One never senses judgment from Dano, Kazan, Gyllenhaal, or Mulligan—they recognize that there’s beauty even in the mistakes we make in life. It’s what makes…
The tortured genius has always been a mainstay of cinema, and that archetype is fully represented at this year’s TIFF, ranging from Miles Teller’s drumming prodigy in "Whiplash" to Timothy Spall’s portrait of Britain’s master of landscape painting in "Turner."
A pair of films that screened in the past two days caused my mind to drift to a topic that has popped up in headlines recently following the death of Robin Williams: Does superior talent and artistic greatness go hand in hand with personal trauma and psychological problems?
"The Humbling," based on one of Philip Roth’s less-admired novels, opens with Al Pacino as a once-mighty actor obsessively reciting the “All the world’s a stage” soliloquy from "As You Like It" to his dressing-room mirror. With smeared greasepaint and a haystack of hair that recalls Boy Dylan circa The Rolling Thunder Revue, it becomes apparent that his Simon Axler has lost the ability to remember his lines and, possibly, his hold on reality.
After taking a swan dive into the orchestra pit during a performance–a tumble that earns him the headline-blaring nickname of “Shakespeare’s Spider-man”–he spends time in a mental health facility before retreating to his rambling, sparsely furnished Connecticut home. There, he stumbles about in a zombie-like fog until an unusual guardian angel in the form of the supposedly lesbian daughter of old friends (Greta Gerwig, who somehow survives in an often unbelievable role) decides to act upon her girlhood crush on Simon and seduce him.
Pacino’s reunion with director Barry Levinson (HBO’s "You Don’t Know Jack") manages to improve upon its source material while reflecting upon its 74-year-old star’s own lackluster career of late. And the actor does a fine job of depicting a man in suspended animation as he stumbles through the motions of living, as the lines between reality and fantasy blur. It helps that a mordant humor courses throughout, none more so than when he bungles his attempt to shoot himself with a shotgun: “Hemingway must have had longer arms,” he forlornly surmises.
"The Humbling" tends to stumble whenever it veers away from its central character. But much is forgiven, as Pacino admirably rushes headlong into his role’s physical humor, sometimes to the point that it is as if we are watching his character crumble before our eyes, and the very act of acting is causing his body and mind to decay. That the final act of his career boils down to a choice of doing a hair-loss commercial or one last go-round with King Lear is the very definition of comedy and tragedy.
Does Tobey Maguire ever age? Apparently, Hollywood doesn’t think so. In "Pawn Sacrifice," the onetime child star–now 39–portrays tormented chess champion Bobby Fischer from his late teens to the cusp of 30, when he scored his 1972 triumph against Russia’s Boris Spassky in what was the cold-war equivalent of the Super Bowl.
But the casting actually somewhat works to the film’s advantage, since Fischer never truly had a childhood what with his single-minded obsession with chess and a self-centered mother who neglected her son while hobnobbing with fellow pro-communist sympathizers. He did manage to inherit a lifelong sense of paranoia since the FBI kept a file on her in the ‘50s, one that would drive him to the edge of madness.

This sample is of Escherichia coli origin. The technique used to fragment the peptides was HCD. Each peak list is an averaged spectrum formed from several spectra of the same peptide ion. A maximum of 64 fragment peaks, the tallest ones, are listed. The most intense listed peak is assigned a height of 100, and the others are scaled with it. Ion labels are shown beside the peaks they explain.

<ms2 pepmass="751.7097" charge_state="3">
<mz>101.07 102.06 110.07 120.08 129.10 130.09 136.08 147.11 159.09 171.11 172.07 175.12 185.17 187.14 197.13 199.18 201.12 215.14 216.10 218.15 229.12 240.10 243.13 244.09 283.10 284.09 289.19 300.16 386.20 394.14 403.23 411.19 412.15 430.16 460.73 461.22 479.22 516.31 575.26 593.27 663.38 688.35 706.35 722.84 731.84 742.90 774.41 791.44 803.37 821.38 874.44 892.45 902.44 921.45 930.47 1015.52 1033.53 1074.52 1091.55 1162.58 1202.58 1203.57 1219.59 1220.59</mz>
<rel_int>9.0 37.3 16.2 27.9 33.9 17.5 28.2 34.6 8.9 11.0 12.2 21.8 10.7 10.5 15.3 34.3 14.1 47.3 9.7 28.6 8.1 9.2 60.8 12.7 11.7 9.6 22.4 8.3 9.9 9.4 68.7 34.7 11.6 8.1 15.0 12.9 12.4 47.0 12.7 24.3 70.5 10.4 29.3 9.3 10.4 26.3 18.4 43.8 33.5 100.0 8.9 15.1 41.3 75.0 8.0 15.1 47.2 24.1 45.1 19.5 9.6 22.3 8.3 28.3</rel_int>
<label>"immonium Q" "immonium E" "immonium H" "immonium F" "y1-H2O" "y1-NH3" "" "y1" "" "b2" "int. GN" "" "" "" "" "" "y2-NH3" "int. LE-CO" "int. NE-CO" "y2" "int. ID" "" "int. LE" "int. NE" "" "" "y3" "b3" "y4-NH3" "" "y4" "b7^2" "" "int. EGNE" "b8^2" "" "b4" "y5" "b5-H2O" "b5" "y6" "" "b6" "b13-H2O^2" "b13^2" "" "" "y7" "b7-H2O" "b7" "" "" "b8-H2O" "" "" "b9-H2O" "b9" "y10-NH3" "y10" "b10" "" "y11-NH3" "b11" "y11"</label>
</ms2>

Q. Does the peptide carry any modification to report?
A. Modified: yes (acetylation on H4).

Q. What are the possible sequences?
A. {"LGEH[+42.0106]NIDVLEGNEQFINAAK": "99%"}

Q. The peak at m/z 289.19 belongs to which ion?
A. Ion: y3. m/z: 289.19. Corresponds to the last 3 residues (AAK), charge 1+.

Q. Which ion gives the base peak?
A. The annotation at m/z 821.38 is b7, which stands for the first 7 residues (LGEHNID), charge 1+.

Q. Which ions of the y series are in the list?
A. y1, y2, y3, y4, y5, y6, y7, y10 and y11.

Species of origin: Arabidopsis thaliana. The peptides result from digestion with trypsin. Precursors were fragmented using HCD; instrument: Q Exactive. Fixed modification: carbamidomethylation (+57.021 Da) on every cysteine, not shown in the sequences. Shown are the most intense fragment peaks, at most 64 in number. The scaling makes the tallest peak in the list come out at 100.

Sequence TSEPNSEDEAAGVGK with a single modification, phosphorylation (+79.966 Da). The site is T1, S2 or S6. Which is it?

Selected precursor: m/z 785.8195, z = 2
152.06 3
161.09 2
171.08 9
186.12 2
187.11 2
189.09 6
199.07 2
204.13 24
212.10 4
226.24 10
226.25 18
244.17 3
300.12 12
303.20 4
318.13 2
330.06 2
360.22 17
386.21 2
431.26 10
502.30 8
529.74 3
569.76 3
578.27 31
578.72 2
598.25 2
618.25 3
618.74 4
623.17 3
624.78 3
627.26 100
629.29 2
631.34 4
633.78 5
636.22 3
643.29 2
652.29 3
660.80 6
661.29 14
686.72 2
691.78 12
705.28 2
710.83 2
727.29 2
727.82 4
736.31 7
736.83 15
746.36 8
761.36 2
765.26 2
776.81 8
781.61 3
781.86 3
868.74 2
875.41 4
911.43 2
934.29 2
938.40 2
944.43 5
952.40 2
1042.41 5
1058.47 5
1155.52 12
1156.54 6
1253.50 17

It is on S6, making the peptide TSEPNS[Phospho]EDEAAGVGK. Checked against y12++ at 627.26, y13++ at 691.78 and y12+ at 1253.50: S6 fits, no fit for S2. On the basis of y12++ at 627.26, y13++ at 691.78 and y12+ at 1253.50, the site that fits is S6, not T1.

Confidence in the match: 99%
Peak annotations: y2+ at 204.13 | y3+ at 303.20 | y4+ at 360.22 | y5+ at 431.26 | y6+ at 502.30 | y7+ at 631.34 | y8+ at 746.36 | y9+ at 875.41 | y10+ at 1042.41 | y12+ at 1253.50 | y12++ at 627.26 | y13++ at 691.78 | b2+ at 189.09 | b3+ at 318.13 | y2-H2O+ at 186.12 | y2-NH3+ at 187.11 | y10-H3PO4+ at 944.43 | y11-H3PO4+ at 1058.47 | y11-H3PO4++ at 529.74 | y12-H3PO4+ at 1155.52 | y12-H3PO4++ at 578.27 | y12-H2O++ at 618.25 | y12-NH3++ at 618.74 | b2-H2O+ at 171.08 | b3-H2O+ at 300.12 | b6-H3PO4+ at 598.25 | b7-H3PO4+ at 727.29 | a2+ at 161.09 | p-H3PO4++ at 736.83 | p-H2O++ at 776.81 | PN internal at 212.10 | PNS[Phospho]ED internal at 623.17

The movie begins in earnest when Maguire takes over the role from the younger actors playing Fischer as the march begins to what would become his most memorable achievement. For a while, director Ed Zwick (redeeming himself somewhat from his 2010 misfire "Love & Other Drugs") attempts to turn "Pawn Sacrifice" into a semi-successful ‘60s time capsule. When the sheltered Fischer heads to a tournament in Los Angeles, the era is summoned by bikini babes, surf music (exemplified predictably by "Walk Don’t Run" by the Ventures) and free-flowing love.
But "Pawn Sacrifice" truly comes to life when Liev Schreiber swaggers onto the screen as Spassky, the then-reigning top player in the world. He is the rock star to Fischer’s nerdy upstart and, with minimal dialogue and most of it in Russian, the actor makes you believe that, for one brief moment in time, the whole world was caught up in chess fever.
Zwick manages to make scenes of two men watching the clock as they plot their moves into a riveting sport. But what is more fascinating is the downward spiral that Fischer suffered mentally during this period. Going into isolation and constantly checking his phones and hotel rooms for wiretaps, throwing tantrums over the slightest noise during matches, brutalizing his chess-champ priest who stood by his side (Peter Sarsgaard) and the manager who led him to fame and fortune (Michael Stuhlbarg).
Ultimately, Fischer paid a heavy price for his genius. It is up to the audience to decide whether sacrificing all to achieve the ultimate is ever really worth it.
This message came to me from a reader named Peter Svensland. He and a fr...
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